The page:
The Times' coverage began in the immediate aftermath of the collapse and continues to chronicle the economic, social, and political repercussions of the world's worst industrial disaster. The winners have published well over a dozen stories since the accident, including a moving account of the race to save a survivor trapped in the rubble, a profile exposing the criminal past of the owner of Rana Plaza, and regular updates on the negotiations that led up to the historic worker safety accord.
The team's work stood out because it focused not only on the human tragedy, but on the systemic factors that make fires and building collapses a recurring hazard for Bangladeshi garment workers.
Consumers who had never given any thought to the "Made in Bangladesh" labels on their clothes learned that Bangladesh is the cheapest place in the world to make clothing, that millions of garment workers work in structurally unsound factories, and that the current system of self-policing by Western companies fails to prevent tragedies, such as the factory collapse and the many factory fires.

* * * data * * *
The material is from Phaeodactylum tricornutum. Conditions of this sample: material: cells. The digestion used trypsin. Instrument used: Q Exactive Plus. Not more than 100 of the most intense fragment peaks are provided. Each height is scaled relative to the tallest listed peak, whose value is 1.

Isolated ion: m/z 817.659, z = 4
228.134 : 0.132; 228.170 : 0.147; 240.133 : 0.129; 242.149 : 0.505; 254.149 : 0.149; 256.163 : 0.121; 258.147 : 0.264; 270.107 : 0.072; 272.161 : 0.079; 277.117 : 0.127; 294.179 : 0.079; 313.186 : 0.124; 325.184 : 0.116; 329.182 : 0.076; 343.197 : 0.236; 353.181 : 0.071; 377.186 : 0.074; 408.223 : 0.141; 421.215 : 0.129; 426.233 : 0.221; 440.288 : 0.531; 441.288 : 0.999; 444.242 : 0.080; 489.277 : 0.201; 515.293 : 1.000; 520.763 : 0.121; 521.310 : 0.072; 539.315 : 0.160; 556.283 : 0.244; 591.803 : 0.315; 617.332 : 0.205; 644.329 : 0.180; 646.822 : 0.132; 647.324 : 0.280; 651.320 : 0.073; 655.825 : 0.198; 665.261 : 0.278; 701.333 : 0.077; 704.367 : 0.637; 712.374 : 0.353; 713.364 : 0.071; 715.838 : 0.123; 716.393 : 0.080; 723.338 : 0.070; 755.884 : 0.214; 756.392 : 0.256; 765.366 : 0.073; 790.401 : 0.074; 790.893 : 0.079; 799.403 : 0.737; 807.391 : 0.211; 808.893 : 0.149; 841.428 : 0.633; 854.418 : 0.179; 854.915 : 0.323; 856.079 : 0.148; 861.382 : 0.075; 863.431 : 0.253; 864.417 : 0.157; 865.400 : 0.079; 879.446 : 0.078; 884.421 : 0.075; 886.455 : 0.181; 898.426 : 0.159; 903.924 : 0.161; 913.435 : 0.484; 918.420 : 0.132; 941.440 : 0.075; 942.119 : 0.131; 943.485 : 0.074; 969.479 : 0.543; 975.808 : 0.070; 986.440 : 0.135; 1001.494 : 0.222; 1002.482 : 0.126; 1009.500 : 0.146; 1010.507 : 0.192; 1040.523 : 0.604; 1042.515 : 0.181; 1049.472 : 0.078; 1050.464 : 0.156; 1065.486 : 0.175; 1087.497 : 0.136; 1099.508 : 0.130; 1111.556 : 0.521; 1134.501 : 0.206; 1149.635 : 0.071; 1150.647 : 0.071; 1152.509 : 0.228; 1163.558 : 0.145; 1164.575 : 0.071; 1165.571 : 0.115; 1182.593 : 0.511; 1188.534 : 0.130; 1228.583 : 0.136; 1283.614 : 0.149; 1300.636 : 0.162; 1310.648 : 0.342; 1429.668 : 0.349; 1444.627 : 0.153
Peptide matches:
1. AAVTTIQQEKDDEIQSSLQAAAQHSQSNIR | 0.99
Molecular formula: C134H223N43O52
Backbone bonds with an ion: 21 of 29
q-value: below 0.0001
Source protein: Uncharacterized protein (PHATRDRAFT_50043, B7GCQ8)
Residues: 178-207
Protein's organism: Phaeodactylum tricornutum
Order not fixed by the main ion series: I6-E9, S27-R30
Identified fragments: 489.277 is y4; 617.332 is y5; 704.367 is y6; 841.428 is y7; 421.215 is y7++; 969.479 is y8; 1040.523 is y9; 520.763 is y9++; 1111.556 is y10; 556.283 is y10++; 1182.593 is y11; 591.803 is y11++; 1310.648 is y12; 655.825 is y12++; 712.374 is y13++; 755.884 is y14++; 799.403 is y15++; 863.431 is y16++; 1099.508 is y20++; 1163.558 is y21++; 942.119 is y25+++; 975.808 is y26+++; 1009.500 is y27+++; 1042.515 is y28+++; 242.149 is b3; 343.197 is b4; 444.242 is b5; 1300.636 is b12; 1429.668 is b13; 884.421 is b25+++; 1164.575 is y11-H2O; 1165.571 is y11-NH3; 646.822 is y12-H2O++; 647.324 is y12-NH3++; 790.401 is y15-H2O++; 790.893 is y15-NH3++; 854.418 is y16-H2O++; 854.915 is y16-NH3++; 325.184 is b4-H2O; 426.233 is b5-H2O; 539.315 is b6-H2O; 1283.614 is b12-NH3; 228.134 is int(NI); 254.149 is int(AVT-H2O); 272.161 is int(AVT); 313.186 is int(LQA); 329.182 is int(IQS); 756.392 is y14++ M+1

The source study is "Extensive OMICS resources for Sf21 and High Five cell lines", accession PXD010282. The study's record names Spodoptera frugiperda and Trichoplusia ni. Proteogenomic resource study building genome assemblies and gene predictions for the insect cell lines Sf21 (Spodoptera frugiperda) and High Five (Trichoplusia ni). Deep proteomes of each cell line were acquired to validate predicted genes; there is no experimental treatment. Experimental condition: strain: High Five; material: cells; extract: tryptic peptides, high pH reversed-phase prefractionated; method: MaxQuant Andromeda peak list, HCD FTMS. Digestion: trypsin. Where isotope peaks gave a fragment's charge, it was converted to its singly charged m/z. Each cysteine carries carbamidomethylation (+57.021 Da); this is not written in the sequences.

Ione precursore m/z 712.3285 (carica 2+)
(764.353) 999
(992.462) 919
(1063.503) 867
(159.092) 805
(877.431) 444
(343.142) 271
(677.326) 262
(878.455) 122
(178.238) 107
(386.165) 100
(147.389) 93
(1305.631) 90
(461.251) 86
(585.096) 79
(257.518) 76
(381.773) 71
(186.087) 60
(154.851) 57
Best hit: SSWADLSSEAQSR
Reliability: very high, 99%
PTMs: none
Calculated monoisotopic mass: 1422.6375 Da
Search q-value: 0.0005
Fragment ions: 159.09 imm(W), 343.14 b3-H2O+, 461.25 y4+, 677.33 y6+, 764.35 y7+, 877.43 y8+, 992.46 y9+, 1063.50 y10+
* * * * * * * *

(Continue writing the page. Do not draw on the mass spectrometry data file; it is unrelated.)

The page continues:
Now that the truth is out, Western brands are facing overwhelming pressure to bring the Bangladeshi factories that make their clothes up to code. In the wake of the tragedy, Swedish fast-fashion giant H&M, Bangladesh's biggest clothing customer, signed a legally binding agreement to dramatically upgrade its factories. In addition to H&M, 37 other companies have signed the accord. But they are overwhelmingly European. In the U.S., only PVH and Abercrombie & Fitch have signed on to date.
"The winners' coverage thrust safety conditions in Bangladesh into the international spotlight and helped put pressure on Western brands to improve conditions for workers," said Sidney judge Lindsay Beyerstein.
Julfikar Ali Manik works for the New York Times in Dhaka, Bangladesh. He was a 2011 Dart Asia Fellow.
Steven Greenhouse is the labor and workplace reporter for the New York Times. He won a Hillman Prize in 2009 for his book, "The Big Squeeze."
Jim Yardley is the New York Times bureau chief in New Delhi. He shared a 2006 Pulitzer Prize for coverage of the rule of law in China.